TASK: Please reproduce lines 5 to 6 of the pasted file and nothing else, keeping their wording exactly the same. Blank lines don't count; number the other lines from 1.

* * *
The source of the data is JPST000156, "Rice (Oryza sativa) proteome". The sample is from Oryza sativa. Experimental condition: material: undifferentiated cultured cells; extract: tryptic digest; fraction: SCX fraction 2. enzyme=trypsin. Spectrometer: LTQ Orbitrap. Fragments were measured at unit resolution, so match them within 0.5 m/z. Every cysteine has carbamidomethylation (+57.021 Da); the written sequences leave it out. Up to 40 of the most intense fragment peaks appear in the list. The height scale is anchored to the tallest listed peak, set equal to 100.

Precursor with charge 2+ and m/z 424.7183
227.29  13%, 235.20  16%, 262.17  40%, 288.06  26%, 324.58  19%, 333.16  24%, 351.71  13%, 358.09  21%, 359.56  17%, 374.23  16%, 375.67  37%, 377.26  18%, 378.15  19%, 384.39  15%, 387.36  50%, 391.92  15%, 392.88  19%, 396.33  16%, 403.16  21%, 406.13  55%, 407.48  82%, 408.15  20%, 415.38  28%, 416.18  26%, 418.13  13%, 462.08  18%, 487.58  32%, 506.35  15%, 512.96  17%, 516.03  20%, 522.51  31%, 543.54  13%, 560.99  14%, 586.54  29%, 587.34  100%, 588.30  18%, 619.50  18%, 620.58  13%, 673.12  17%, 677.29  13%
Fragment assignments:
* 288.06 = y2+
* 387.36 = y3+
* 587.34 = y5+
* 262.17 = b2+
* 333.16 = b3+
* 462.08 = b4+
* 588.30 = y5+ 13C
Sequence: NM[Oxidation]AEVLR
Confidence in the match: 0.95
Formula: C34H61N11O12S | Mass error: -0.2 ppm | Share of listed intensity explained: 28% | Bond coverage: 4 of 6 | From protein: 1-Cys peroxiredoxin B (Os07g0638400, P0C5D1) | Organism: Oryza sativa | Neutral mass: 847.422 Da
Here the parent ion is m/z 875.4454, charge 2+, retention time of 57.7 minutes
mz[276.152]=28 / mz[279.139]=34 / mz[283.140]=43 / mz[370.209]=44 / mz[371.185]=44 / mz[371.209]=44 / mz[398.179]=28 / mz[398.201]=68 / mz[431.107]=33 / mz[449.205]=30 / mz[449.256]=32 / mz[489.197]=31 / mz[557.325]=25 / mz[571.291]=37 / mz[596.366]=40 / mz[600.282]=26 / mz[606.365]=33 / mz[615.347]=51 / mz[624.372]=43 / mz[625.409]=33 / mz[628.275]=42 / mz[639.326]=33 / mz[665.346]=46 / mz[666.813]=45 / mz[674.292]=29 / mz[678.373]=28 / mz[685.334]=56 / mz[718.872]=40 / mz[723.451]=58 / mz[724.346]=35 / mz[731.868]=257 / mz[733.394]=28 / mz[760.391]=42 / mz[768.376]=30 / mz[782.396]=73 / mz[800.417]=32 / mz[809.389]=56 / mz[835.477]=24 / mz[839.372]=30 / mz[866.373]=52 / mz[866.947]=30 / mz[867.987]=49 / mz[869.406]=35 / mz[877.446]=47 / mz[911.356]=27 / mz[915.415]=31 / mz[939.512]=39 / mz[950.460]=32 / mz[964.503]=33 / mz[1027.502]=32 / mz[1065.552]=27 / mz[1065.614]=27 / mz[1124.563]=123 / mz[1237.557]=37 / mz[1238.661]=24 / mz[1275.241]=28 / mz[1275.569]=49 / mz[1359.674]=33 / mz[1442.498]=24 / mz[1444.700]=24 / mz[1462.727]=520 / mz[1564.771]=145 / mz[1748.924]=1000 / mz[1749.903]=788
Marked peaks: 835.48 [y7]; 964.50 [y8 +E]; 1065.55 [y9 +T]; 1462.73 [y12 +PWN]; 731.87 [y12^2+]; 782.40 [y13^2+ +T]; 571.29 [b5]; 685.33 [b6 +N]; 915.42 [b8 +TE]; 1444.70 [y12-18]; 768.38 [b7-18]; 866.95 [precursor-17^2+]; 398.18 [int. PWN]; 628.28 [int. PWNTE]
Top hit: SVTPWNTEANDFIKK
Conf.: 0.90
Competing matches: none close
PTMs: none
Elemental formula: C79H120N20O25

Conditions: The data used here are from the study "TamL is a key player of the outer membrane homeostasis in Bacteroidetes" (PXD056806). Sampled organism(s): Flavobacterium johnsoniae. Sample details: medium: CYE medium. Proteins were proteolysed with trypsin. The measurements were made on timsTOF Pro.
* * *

* 288.06 = y2+
* 387.36 = y3+